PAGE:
Our Collingwood vets know how tempting it can be to skip vaccinations for indoor cats, but even if your feline friend stays inside it's still important to have your kitty vaccinated. Here's why...
Keeping Your Cat Healthy With Vaccinations
A number of serious feline diseases afflict vast numbers of Canadian cats every year. To protect your kitty from contracting a preventable condition, it’s critical to have them vaccinated. It’s equally important to follow up your kitten’s first vaccines with regular booster shots throughout their lifetime, even if your kitty is an indoor cat.
Regularly scheduled booster shots “boost” your cat’s protection against diseases your cat has previously been vaccinated against, just as the effects of the initial vaccine wears off. Booster shots for different vaccines are given on specific schedules. Your vet will let you know when it's time to bring your cat back for their booster shots.
Good Reasons to Vaccinate Your Indoor Cat
Although you may not think your indoor cat needs vaccinations, many provinces and territories across Canada (and most of the United States) require that kittens receive their first rabies shot by 3 months of age, and that protection against rabies be kept up to date with regular booster shots throughout the cat's lifetime. Once your cat has their shots your vet will provide you with a certificate showing that your cat has been vaccinated as required.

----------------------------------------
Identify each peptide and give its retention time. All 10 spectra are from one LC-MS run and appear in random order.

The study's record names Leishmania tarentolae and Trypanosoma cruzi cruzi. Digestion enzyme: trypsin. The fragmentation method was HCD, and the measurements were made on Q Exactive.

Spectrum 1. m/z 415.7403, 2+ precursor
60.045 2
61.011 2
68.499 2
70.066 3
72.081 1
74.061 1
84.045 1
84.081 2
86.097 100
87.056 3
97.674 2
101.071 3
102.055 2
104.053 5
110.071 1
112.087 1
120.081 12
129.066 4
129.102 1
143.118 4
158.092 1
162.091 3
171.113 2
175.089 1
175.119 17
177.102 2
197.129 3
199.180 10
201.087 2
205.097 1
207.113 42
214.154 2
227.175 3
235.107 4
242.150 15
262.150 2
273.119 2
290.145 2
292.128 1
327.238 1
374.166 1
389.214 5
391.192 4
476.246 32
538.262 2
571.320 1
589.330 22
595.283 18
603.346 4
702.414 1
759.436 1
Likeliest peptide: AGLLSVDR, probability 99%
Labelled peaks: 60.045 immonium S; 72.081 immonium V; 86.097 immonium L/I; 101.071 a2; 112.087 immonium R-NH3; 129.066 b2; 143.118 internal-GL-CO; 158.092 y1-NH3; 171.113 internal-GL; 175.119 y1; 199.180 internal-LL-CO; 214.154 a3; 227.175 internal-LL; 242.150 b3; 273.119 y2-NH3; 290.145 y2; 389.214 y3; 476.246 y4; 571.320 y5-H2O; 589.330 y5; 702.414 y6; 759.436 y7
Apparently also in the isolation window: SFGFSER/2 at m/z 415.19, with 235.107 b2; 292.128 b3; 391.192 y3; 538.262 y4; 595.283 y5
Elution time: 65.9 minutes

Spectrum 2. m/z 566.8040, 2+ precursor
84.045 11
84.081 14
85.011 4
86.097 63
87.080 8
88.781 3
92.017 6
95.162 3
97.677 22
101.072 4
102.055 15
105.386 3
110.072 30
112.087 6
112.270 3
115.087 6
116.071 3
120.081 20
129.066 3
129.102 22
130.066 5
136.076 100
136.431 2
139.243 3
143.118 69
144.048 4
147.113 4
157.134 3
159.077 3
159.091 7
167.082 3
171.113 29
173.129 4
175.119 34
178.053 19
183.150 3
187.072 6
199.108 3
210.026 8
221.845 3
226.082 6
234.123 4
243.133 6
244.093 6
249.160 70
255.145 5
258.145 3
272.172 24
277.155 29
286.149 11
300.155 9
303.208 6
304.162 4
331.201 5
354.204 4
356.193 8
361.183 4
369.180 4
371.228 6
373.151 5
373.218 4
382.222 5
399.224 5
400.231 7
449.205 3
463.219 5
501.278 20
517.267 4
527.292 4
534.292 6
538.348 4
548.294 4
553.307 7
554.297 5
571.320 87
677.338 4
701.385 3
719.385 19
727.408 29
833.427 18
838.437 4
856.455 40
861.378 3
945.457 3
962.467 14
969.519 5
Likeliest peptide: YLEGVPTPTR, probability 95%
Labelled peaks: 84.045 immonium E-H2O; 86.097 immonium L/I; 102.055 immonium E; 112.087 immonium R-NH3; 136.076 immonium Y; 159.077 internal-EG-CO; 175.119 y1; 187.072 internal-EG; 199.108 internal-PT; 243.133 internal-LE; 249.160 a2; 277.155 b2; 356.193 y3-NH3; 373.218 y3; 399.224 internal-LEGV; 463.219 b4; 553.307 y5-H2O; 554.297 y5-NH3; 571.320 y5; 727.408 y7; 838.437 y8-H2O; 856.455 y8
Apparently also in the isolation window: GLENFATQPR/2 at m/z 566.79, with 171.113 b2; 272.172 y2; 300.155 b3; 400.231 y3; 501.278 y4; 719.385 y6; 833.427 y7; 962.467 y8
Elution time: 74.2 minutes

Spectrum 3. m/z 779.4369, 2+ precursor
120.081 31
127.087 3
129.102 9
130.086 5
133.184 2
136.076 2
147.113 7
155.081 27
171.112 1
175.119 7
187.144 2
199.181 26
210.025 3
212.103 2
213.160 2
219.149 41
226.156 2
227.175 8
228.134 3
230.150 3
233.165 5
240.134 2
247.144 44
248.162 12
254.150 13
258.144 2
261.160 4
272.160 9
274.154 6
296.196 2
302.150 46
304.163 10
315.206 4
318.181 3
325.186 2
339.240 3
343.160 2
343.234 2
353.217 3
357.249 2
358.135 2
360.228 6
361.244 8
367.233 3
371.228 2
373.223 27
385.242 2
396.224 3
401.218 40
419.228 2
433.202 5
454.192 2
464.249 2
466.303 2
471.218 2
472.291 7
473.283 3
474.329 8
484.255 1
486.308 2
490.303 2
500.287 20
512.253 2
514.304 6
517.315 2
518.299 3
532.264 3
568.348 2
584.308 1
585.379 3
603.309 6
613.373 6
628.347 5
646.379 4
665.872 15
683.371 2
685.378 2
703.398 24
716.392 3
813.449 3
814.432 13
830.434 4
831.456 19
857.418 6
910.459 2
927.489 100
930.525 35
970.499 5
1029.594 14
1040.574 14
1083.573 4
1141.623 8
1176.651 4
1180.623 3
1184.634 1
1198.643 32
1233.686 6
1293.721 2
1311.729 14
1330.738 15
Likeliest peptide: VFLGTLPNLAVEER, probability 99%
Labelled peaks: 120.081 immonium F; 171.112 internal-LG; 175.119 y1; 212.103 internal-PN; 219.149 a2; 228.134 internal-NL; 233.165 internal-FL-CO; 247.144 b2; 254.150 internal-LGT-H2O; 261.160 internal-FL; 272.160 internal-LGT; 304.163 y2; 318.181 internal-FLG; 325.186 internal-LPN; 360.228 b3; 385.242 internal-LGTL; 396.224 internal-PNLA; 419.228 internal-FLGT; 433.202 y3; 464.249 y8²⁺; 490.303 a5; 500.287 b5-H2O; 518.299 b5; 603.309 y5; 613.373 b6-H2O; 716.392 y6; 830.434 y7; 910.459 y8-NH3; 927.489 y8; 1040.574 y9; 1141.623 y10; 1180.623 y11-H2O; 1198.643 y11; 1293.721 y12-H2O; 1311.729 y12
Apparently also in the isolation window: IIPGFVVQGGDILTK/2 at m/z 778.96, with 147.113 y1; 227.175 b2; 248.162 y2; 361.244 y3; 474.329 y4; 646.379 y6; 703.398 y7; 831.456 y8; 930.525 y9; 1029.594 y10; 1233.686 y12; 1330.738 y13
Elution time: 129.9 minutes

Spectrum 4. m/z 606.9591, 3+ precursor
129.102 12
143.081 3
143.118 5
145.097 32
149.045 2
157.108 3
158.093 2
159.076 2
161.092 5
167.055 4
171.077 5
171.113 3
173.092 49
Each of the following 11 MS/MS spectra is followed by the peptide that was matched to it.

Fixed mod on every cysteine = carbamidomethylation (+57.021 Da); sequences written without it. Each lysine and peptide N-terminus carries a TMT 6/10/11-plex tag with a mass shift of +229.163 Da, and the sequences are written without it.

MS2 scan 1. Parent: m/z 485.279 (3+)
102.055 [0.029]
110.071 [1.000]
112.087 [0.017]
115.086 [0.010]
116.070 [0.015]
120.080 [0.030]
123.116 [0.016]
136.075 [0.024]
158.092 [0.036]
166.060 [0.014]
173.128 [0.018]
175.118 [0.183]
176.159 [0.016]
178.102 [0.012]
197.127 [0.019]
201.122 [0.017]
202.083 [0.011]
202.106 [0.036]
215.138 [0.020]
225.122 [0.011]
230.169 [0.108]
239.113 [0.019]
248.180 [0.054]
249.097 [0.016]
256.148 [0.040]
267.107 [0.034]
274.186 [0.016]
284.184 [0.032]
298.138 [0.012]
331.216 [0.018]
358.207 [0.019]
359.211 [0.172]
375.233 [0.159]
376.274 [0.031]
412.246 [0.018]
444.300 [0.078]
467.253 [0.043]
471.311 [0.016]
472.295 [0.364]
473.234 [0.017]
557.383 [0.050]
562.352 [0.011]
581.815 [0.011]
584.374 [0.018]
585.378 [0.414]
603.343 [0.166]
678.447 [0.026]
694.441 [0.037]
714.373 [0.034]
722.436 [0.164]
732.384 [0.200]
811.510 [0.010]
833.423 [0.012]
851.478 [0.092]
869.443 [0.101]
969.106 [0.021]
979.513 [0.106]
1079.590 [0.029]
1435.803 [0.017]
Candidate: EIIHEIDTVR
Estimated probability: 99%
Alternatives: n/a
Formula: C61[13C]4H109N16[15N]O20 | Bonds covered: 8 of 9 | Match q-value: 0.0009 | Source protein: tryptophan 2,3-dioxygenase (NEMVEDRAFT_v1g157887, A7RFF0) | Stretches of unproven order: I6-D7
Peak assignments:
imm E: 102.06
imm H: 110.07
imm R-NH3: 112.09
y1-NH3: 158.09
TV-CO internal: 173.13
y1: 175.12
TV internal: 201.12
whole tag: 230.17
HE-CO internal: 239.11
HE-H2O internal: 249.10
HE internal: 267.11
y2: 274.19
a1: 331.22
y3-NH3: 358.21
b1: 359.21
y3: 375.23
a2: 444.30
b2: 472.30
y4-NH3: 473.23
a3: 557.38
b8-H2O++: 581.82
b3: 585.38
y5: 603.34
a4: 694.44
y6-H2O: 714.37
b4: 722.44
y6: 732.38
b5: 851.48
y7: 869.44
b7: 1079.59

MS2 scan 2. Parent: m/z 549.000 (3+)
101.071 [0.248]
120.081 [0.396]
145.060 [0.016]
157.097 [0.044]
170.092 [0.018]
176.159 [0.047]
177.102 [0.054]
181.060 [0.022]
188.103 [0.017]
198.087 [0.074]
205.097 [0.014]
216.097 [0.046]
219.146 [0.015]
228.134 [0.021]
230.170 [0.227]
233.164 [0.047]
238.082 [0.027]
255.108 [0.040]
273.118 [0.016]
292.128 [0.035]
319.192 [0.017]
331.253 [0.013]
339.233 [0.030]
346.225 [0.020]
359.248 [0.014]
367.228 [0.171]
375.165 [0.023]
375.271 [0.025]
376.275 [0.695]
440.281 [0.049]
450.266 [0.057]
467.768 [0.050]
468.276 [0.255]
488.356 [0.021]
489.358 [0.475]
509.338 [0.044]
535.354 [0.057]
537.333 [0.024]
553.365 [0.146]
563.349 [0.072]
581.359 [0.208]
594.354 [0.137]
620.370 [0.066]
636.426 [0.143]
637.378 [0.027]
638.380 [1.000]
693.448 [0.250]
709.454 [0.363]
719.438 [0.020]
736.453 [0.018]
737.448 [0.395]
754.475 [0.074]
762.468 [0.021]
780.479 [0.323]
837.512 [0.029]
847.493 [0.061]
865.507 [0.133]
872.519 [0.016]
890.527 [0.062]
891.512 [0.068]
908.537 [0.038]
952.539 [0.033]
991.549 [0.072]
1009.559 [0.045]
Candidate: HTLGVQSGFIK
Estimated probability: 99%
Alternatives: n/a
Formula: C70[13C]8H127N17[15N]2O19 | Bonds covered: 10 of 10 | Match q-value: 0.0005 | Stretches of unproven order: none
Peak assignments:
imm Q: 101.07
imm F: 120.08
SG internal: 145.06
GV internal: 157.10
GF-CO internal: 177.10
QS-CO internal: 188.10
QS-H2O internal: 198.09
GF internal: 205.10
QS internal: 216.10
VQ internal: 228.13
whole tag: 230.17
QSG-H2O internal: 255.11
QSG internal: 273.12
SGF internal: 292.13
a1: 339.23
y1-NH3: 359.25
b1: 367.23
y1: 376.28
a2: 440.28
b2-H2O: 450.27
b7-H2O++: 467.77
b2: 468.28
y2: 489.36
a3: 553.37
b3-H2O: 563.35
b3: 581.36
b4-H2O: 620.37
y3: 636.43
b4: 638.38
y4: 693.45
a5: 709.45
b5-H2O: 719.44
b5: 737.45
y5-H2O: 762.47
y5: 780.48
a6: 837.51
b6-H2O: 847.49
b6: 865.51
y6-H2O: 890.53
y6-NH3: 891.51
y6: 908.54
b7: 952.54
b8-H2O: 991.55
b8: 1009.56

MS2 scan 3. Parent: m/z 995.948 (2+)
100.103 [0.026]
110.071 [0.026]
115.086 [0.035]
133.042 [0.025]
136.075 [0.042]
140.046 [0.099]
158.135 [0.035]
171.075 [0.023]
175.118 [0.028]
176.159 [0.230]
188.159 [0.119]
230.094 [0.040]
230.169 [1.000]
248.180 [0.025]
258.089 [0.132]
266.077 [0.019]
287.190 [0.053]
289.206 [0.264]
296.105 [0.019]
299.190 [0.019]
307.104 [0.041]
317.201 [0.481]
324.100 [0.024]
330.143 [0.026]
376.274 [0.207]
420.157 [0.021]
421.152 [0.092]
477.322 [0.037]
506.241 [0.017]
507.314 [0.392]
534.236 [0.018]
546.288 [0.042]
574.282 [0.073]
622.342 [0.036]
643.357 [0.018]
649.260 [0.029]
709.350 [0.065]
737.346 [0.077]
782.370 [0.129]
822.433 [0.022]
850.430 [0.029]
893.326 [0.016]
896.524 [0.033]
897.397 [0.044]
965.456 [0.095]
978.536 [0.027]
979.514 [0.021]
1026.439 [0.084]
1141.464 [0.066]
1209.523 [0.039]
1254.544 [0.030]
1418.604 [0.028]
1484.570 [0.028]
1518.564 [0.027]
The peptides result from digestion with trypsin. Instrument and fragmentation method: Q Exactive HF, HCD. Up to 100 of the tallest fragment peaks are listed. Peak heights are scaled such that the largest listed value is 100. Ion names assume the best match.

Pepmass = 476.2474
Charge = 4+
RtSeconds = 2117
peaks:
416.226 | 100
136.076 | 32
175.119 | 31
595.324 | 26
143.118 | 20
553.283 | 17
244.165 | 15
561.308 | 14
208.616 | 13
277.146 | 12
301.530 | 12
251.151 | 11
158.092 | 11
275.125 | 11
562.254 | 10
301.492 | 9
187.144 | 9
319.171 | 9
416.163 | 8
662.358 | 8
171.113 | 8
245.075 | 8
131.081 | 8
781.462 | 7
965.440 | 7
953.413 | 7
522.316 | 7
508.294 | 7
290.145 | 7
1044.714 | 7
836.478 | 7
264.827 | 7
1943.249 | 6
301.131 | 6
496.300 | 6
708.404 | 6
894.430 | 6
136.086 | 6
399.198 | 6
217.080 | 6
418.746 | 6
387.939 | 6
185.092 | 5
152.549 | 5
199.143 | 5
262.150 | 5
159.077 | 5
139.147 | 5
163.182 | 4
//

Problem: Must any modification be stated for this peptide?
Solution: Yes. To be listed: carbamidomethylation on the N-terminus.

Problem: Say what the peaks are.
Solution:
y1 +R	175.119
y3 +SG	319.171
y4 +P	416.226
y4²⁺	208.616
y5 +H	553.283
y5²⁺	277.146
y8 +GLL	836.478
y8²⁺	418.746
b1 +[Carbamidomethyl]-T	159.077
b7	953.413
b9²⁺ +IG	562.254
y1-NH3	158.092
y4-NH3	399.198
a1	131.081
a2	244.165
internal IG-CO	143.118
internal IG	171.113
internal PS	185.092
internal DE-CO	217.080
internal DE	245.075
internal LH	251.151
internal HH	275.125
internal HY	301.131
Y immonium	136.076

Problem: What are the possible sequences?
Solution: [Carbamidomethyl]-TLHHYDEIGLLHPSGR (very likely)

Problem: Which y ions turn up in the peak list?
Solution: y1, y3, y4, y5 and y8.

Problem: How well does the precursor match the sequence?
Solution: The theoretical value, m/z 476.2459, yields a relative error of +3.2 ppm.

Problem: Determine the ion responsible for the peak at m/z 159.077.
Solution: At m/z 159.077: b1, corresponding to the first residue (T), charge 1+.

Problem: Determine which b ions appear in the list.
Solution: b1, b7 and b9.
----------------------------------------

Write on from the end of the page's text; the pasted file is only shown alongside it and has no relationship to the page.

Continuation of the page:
The rabies shot is important for all cats because even within your home your cat come into contact with an infected bat, and should your cat escape there is a chance that they could meet up with other infected mammals.
Beyond the need for your indoor or outdoor cat to be vaccinated against rabies, there are other 'core vaccines' that are recommended for protecting your cat's health. Core vaccines work to protect your kitty against highly contagious diseases they could be exposed to if they happen to escape the safety of your home, visit a groomer, or need to stay at a boarding facility while you're away.
Core vaccinations should be given to all cats, as they are essential for protecting them against the following common but serious feline conditions:
- Rabies - rabies kills many mammals (including humans) every year. These vaccinations are required by law for cats in most states.
- Feline Viral Rhinotracheitis, Calicivirus and Panleukopenia (FVRCP) - Typically known as the “distemper” shot, this combination vaccine protects against feline viral rhinotracheitis, calicivirus and panleukopenia.
- Feline herpesvirus type I (FHV, FHV-1) - This highly contagious, ubiquitous virus is one major cause of upper respiratory infections. Spread through sharing of litter trays or food bowls, inhalation of sneeze droplets or direct contact, the virus can infect cats for life. Some will continue to shed the virus, and persistent FHV infection can lead to eye problems.
Lifestyle (Non-Core) Vaccines for Cats